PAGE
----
Here’s a quick overview of who will take the brunt of the new restrictions:
At the end of last year, 43 million people, most of them younger than 40, had an estimated $1.2 trillion in outstanding student-loan debt, with an average balance close to $27,000, according to research by the Federal Reserve Bank of New York. Problem rates on those loans are significant: 17 percent of borrowers are delinquent or in default, and another 20 percent are current on payments but have experienced delinquencies in the past.
Student loan payment obligations get rolled into the crucial debt-to-income (DTI) ratios that lenders use to judge whether a borrower has the ability to repay a mortgage. Too high a ratio of total household monthly debt payments to income — typically, lenders want that number to be no higher than 43 percent to 45 percent — means the applicant is carrying too much debt and is more likely to default on the mortgage. Such applicants typically have a tougher time getting approved than people with lower DTIs.
Until Sept. 14, when the revised policy took effect, FHA treated applicants with student loan debt generously on DTI calculations: If an applicant had been granted a temporary deferment from making monthly payments for at least 12 months, the agency instructed loan officers to ignore the debt for DTI qualifying purposes.
Under the new rule, the agency will require that 2 percent of the outstanding student loan balance be counted in calculating the monthly DTI, according to an explanation FHA sent to Congress. So if you have a deferred student debt balance of $20,000, FHA will now impute a 2 percent ($400 a month) repayment obligation in calculating your DTI. That’s tougher than even the figure that giant investors Fannie Mae and Freddie Mac use: 1 percent. If you have a non-deferred payment plan, the actual monthly payment will be counted toward your household debt.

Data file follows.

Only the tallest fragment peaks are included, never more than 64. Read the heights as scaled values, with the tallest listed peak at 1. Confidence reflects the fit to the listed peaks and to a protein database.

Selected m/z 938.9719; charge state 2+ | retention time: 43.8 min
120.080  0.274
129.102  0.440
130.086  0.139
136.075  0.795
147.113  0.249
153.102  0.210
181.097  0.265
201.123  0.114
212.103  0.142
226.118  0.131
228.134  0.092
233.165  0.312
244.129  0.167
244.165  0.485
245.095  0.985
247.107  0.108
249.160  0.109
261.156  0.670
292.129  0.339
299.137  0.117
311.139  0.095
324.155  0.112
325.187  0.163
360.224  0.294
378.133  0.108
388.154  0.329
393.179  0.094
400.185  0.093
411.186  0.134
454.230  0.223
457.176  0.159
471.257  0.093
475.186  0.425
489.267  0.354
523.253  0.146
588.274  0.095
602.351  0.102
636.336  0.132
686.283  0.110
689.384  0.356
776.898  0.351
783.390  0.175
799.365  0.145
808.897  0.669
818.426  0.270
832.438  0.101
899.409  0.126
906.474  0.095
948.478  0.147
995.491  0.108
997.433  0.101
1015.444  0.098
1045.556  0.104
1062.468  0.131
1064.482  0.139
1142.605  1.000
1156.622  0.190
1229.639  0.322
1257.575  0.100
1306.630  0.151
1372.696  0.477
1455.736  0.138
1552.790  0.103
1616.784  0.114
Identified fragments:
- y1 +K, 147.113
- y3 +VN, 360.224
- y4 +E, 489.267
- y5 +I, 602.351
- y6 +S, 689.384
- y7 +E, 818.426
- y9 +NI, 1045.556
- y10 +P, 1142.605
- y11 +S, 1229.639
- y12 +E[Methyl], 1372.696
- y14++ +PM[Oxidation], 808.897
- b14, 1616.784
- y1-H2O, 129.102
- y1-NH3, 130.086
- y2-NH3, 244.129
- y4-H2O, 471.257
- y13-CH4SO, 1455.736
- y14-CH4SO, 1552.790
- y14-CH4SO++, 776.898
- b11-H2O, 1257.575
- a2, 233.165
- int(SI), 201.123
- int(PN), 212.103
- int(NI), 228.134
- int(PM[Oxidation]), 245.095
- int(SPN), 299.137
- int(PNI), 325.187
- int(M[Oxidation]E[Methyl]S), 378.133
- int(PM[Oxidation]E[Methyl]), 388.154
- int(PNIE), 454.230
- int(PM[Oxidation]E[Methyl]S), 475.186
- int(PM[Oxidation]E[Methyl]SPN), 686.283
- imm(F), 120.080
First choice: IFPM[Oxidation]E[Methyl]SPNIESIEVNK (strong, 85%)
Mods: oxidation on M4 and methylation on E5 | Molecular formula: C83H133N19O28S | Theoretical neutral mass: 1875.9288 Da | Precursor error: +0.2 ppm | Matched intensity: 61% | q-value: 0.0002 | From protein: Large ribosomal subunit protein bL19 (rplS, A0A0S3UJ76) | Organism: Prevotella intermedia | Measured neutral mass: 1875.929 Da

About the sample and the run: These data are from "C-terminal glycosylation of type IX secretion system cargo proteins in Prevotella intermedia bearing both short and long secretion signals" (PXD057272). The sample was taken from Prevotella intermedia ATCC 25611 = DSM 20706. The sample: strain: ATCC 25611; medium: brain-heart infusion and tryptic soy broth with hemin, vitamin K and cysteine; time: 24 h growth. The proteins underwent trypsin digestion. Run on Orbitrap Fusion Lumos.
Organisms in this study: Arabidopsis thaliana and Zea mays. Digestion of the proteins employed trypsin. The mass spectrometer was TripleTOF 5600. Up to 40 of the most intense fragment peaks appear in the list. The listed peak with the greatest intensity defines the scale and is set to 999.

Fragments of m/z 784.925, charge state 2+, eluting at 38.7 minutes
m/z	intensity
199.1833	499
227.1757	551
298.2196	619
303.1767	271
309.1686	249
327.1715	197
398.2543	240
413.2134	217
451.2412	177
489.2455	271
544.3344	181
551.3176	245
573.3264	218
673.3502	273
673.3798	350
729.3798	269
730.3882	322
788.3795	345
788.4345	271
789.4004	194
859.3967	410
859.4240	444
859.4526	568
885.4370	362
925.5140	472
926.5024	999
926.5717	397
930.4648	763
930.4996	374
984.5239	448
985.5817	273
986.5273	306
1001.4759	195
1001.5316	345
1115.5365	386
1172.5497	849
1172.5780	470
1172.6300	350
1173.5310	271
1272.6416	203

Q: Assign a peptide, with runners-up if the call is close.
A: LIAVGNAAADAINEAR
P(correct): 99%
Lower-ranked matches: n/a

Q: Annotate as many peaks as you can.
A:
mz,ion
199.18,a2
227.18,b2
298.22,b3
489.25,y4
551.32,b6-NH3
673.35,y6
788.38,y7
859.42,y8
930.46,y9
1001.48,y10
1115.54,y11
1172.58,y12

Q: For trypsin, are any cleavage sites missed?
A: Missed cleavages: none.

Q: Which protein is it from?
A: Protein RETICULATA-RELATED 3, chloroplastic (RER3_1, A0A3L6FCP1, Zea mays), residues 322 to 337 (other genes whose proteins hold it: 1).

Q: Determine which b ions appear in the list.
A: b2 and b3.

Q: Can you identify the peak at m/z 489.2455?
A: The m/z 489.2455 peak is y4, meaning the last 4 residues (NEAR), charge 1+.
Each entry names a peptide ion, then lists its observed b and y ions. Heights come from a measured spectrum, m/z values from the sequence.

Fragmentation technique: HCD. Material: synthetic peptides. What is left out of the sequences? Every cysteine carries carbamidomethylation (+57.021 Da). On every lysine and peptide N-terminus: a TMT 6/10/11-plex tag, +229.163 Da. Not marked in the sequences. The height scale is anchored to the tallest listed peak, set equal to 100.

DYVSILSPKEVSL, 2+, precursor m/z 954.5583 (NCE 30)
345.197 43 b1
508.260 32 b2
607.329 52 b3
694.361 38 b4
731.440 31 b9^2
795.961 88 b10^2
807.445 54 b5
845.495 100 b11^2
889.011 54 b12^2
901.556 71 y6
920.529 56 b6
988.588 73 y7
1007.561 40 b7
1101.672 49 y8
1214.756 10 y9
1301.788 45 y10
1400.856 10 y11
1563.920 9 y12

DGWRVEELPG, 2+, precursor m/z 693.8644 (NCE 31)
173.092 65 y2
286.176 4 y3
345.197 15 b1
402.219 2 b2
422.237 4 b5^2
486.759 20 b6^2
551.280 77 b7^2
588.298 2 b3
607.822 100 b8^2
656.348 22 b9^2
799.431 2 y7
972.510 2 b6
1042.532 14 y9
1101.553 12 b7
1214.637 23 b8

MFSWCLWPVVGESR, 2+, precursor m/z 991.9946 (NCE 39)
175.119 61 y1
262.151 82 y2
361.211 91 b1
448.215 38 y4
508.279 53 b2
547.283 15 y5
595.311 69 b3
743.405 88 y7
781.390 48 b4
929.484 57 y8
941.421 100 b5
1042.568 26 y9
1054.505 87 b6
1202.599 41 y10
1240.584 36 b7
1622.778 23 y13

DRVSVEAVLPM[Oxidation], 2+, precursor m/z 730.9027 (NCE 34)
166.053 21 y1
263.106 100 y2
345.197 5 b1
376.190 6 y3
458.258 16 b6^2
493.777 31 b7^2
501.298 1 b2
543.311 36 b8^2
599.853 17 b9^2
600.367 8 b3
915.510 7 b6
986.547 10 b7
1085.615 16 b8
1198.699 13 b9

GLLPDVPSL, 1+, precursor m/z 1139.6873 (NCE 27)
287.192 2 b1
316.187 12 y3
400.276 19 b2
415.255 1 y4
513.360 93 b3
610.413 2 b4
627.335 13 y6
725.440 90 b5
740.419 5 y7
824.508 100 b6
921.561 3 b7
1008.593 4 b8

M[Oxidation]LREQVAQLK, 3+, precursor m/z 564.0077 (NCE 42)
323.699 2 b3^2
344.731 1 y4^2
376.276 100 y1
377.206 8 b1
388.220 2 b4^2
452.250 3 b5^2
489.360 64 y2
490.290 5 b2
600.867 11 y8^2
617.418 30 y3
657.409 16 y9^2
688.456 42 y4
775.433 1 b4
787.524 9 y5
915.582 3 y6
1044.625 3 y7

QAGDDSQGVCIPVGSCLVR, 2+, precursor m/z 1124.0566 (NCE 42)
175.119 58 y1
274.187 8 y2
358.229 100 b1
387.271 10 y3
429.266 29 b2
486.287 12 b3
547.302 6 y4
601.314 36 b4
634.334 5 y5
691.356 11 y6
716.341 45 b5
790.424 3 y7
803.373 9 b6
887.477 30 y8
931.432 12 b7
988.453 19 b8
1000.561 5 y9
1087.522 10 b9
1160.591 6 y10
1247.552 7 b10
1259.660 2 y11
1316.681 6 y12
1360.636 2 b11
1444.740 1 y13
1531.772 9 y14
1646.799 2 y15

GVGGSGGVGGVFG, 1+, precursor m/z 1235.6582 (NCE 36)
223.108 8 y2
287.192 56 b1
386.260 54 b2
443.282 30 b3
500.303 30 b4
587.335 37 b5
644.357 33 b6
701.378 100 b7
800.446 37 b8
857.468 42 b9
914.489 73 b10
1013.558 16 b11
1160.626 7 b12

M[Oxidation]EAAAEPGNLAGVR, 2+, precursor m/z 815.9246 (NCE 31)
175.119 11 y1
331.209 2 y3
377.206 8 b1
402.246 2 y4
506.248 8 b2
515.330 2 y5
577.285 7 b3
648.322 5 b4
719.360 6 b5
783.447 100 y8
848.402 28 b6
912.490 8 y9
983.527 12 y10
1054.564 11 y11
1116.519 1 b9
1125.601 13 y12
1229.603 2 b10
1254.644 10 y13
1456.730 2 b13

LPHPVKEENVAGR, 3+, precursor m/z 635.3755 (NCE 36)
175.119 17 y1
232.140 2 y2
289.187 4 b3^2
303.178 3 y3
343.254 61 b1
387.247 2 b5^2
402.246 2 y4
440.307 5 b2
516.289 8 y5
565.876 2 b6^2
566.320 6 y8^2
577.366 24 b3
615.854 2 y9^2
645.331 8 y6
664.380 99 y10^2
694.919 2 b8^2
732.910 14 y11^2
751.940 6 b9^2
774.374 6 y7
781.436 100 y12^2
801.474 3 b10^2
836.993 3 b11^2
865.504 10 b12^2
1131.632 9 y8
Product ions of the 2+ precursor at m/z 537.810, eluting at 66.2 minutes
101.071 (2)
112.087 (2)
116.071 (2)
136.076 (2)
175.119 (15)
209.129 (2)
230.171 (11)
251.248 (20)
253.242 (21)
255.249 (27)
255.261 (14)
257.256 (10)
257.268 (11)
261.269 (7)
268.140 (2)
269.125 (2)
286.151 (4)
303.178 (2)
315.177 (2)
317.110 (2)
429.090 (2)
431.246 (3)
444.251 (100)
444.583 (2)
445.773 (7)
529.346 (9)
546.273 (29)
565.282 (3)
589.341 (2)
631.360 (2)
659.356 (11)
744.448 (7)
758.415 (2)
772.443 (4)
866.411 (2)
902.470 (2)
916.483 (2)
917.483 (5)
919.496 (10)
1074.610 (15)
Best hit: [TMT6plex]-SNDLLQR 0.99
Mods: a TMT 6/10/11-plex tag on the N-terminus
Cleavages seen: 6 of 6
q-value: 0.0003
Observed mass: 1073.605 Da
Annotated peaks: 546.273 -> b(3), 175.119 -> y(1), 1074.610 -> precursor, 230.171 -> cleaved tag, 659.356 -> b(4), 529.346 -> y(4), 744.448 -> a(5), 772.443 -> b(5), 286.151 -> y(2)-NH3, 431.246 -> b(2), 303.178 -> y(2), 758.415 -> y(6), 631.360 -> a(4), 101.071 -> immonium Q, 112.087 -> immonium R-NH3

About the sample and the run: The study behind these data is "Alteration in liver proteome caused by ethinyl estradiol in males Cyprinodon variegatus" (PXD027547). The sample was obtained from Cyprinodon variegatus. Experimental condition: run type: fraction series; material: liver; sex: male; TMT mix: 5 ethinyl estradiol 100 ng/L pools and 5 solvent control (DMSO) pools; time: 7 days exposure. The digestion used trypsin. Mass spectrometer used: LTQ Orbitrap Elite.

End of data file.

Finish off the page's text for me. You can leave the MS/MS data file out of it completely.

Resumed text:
Why the increased restrictions, especially given FHA’s historic role as the home-buying helper for the underserved? Brian Sullivan, an FHA spokesman, told me this: “Deferred student debt is debt all the same and really must be counted when determining a borrower’s ability to sustain both student debt payments and a mortgage over the long haul.” The agency’s primary goal, he added, is to put first-time home buyers “on a path of sustainable homeownership rather than being placed into a financial situation they can no longer afford once their student debt deferment expires.”
What’s the likely impact on millennial shoppers who already are buying fewer homes than predecessor generations at the same age, in part because of heavy student debt burdens? Multiple lenders I spoke with said it’s certain to pose yet another hurdle for many applicants and will be a deal-killer for others.
“I think the student loan being counted will be a big deal and knock a lot of loans out from qualifying” or force applicants “to buy less house” with a smaller mortgage, said Steve Stamets, a loan officer with Apex Home Loans in Rockville.
In addition to the student debt changes, FHA tightened rules on the gifts that many first-time buyers receive from parents and other family members to help swing the transaction. In the past, a gift letter and a canceled check from the donor were acceptable to document the transfer of funds, but now a mortgage applicant is going to need to get a formal statement of the donor’s bank account — plus sourcing of any recent large deposits to that account — to qualify. Lenders such as Stamets say this “will be a new headache” because some gift-givers don’t want to reveal to anybody what they’ve got in the bank.
FHA remains an excellent mortgage source for anyone with less than perfect credit. And most of its rules are more lenient and forgiving for borrowers than competitors’ rules are. But if you’ve got a lot of deferred student debt, you may need to take a new look at whether you’ll qualify.
|Here’s the Bottom Line: Qualifying for FHA just got Harder. All the more reason to pre-qualify ahead of time to know EXACTLY what you can afford.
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